Perry: Would Patriots bail on new offense? Belichick is open to change originally appeared on NBC Sports Boston
FOXBORO -- The only schematic philosophy to which Bill Belichick has been married over the course of his tenure with the Patriots is not to be married to any one system or structure or base concept.
We've seen him go from a 3-4 defense to a 4-3 and back. We've seen him deploy more man coverages than the vast majority of the league for long stretches, but during the first iteration of the Patriots dynasty, there were years when he leaned on Cover 2 zone. He used more zone last season than he had in years.
Offensively he's overseen units heavy on "regular" personnel groupings with two backs. He watched his spread attack set records in 2007. In 2010 he drafted two tight ends and built an offense off their unique abilities. In 2018, he encouraged Josh McDaniels to turn back the clock and use more of fullback James Develin, and that group ended up winning a Super Bowl.
There are coaches who are tethered to certain on-the-field methods. But when Belichick mutters into a microphone he'll do what he thinks is "best for the football team," that is his offensive, defensive and special teams philosophy reduced to their simplest terms.
That approach could help explain why he’d be willing to depart from the “streamlined” offense his team has taken into its preparations for the 2022 season. Monday was a discombobulated struggle for that side of the ball, and at some point Belichick may determine he needs to pull the plug on that which simply isn’t working. There haven’t been many signs of progress for that unit since the second day of camp.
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Asked when he’d be open to shifting gears from whatever identity he’d envisioned for his team going into the season, Belichick said that could happen any time.
“In camp, in preseason, during the season, mid-season, you see things that are going well, you try to figure out a way to exploit that more or do more of it," he said. "You see things that aren’t going well, you either figure out a way to improve it or get rid of it and move onto something else that’s more productive.
"You have a couple different options there. You just have to decide which one you feel is the right one. If you’re spending time on something that’s not productive, then maybe you need to change it or find something else. It’s just not efficient."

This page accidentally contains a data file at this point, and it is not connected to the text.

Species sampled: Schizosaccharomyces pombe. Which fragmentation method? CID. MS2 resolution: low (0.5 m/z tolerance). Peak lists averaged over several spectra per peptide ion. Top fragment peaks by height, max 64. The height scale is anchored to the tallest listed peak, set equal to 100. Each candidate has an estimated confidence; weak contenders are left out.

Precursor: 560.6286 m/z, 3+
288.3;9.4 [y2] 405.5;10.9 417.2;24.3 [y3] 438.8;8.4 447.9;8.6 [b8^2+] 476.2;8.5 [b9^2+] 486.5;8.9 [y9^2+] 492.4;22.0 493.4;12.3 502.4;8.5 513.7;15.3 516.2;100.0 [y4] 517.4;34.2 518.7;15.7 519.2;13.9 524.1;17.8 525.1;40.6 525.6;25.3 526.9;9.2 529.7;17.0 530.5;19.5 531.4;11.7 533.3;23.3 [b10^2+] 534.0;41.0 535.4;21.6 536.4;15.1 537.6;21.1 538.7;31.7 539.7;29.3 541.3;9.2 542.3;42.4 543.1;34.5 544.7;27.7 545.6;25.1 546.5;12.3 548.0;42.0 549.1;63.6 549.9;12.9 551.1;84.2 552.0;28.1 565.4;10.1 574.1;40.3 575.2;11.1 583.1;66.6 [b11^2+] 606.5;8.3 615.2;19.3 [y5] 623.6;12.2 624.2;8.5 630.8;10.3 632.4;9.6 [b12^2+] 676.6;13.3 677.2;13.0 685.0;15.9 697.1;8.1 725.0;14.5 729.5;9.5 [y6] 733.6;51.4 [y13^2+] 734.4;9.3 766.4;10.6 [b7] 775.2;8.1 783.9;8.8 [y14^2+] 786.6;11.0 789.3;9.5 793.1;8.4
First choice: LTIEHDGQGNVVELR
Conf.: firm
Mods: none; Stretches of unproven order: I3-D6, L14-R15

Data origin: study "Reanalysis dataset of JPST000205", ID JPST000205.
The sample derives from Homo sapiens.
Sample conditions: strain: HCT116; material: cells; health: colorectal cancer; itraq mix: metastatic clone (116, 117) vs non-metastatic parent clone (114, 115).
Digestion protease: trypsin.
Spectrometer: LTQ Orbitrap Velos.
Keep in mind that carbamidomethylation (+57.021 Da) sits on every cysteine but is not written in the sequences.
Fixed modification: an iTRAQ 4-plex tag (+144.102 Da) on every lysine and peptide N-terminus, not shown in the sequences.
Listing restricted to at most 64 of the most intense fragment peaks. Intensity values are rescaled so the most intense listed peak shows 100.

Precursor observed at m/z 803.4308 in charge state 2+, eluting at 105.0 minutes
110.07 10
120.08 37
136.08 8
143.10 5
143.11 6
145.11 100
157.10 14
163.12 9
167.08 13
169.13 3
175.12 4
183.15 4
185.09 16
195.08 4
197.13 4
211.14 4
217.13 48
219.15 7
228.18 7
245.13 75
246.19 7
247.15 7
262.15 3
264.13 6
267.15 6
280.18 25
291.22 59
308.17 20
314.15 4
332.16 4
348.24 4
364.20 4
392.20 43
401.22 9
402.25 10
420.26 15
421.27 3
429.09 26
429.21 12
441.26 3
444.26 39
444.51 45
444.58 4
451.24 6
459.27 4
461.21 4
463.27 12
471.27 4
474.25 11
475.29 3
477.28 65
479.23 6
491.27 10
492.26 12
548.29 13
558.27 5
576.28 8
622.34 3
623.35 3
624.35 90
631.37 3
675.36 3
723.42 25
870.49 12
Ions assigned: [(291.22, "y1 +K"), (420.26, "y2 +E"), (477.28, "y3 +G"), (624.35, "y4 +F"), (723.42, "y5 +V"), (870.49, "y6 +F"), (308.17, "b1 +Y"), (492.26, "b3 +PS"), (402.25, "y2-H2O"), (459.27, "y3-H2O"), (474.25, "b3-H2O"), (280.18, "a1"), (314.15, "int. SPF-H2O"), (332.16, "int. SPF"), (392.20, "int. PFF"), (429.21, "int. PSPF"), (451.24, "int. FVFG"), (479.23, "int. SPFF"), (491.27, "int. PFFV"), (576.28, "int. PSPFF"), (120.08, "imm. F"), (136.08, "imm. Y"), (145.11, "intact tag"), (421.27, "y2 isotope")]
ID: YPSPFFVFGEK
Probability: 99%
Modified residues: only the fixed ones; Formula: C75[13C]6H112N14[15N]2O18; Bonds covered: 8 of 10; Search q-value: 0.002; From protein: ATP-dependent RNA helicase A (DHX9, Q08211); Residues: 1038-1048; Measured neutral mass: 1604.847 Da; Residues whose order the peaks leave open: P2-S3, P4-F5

But what about all that time lost, he was asked? Does the energy expended trying to get something to work make it more difficult to accept the fact that it may never find its footing?
"That’s part of it," he said. "Like everything, it’s not going to work out perfectly, and again, we have a number of new players in certain positions, and we’ll have to see how they adapt, and find out what things they’re good at and what things we need to do less of and what things we need to do more of. I think we’re finding that out, certainly with the rookies and younger players, but also with some other players we’ve added to the team.
"That’s the process. Sometimes it takes a while, but ultimately you have to make that judgement, and sometimes you make it sooner rather than later.
"I’m not really worried too much about all that right now. We have a lot of balls in the air. We’re trying to get ready for the Giants game, we’re trying to evaluate players, we’re trying to work against each other so we can get high-quality work rather than just run the plays from another team. So, there’s a lot of things going on there that will all come together in some kind of jigsaw puzzle. It’s not just one thing."
Unfortunately for Belichick, the issues facing his offense are also multiple.
The offensive line seems to be the primary culprit on the vast majority of imploded plays. But Mac Jones and his pass catchers have often not been on the same page. A back-shoulder pass to Hunter Henry on Monday sailed clear out of bounds while Henry sprinted up the field expecting a deep shot. A late slant to Tyquan Thornton was nearly picked by Jonathan Jones. A fade was picked by Jalen Mills when Kendrick Bourne didn’t even attempt to elevate for the 50-50 ball.
Meanwhile, the outside zone running scheme -- with play-action passes built off of those looks -- that seems to be at the center of the “streamlined” attack couldn’t get off the ground Monday and really hasn’t all camp.
Damien Harris was stuffed on an early outside zone run. Soon thereafter, Jones chucked a pass out of bounds off of a similar action. Rhamondre Stevenson tried a outside zone (or “stretch” or “wide zone”) run later and was promptly bottled up with nowhere to go. Those plays were mostly shelved the remainder of the practice.
Frustration is mounting. When Jones was picked by Joejuan Williams in a one-on-one period, he threw his hands up in exasperation. When Jones threw incomplete to Harris on a checkdown late in the workout, he spiked it into the turf. It bounced near Harris, and Harris punched it away. Justin Herron stomped up and down and punched the air when he was heated by Matt Judon for a “sack.” Bourne appeared to get down on himself after two drops in the one-on-one drill early in practice.
After the session, David Andrews pulled the offense aside and spoke to the group for an extended period after another day when that side of the ball had taken a definitive "L" from their defensive teammates.
At some point, Belichick will have to determine if he’s having that ram its head into a wall with a scheme that doesn’t suit it. At some point, Belichick will have to determine if the players are still bought in on the offensive plan. At some point, he may have to make a change.
The only question is when will he feel he’s seen enough? More practices like Monday’s could encourage him to alter course sooner rather than later.